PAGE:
• An Increasingly Factionalized U.S. Foreign Policy? Picks of the Week

    Trump’s Team of Rivals: Riven By Distrust | Foreign Policy

    Building Situations of Strength: A National Security Strategy for the United States | Brookings Institution

    McMaster Has the Islamaphobes Worried. Good. | Politico Magazine

    Washington PR Offensive Fails to Quell Concerns Over Trump | Reuters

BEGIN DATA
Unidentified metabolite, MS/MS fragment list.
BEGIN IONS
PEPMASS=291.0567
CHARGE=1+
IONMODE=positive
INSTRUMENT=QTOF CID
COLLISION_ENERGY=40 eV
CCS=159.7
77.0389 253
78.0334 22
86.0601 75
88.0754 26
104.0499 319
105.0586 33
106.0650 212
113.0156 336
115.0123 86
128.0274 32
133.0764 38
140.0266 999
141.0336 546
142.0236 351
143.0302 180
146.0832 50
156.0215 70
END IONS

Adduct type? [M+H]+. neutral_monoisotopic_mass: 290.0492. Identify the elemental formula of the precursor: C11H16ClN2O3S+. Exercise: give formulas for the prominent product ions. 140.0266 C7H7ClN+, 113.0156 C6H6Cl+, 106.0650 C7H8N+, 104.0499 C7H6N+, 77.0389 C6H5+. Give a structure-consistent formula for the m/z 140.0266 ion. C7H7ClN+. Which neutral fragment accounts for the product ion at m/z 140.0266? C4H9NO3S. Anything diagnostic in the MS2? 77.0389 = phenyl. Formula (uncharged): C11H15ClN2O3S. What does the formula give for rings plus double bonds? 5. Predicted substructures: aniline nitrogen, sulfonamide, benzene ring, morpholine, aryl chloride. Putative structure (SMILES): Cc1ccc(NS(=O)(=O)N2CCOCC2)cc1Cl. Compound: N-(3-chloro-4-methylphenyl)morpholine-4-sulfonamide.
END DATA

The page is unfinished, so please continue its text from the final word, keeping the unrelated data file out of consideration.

It has become increasingly evident that there are competing factions within the Trump Administration’s national security team.  Long accustomed to pitting his subordinates one against another, the former businessman seems to have replicated this mode of governance within the White House. Back in December, Tom Wright had already noted that there appeared to be three broad factions within the Trump team: the traditionalists, the “religious warriors,” and the “America firsters.” Fast forward a few months, and this analysis seems to have been prescient. Following last week’s Munich Security Conference, a number of European officials were left scratching their heads, deeply confused over which U.S. foreign policy narrative to believe. On the one hand, there were the reassuring speeches made by Secretary Mattis and Vice President Pence. On the other, there were the daily twitter rants emanating from the Oval Office, and the disturbing reports of one of his most senior advisors’  continued staunch Europhobia.  As one German commentator noted, the conundrum that Henry Kissinger evoked when he famously asked who he should call when he wanted to talk to “Europe” seemed to have been turned on its head. “Now Europe is asking who it should call if it wants to talk to the United States.” There were some positive developments, with the news that the disgraced former NSA, Lt. General Flynn, was being replaced by Lt. Gen H.R. McMaster. McMaster is a revered military officer, with a storied battle history and a solid reputation as one of the U.S.’s leading—and most provocative—defense intellectuals. The question is whether he will be able to inject a degree of sanity into a National Security Council plagued by dysfunction and vicious bureaucratic infighting. William McCants notes that McMaster’s more nuanced and sophisticated understanding of the challenges facing the Muslim World are already generating friction with the “religious warriors” in the Trump administration. Once can only hope that the pugnacious general will prevail in the looming war of attrition against the Stephen Bannons and Sebastian Gorkas of Trumpworld. Last but not least, the Brookings Institution has just released a major new report by a distinguished, bipartisan group of former national security officials. The report lays out a strategic blueprint for the reassertion of American leadership and a vision for the defense of the international liberal order. This order is increasingly under threat in an era marked by populism, socio-economic transitions, and revived great power competition. The report—which was drafted over a period of eighteen months—provides one of the most compelling demonstrations of the virtues of expertise at a time when Washington’s foreign policy establishment is incessantly vilipended and/or dismissed. One can only hope that the saner actors within the current administration—such as McMasters and Mattis—will help ensure that this report and its recommendations form the basis for more substantive and grounded foreign policy discussions within the White House. – Iskander Rehman, Senior Fellow

     

     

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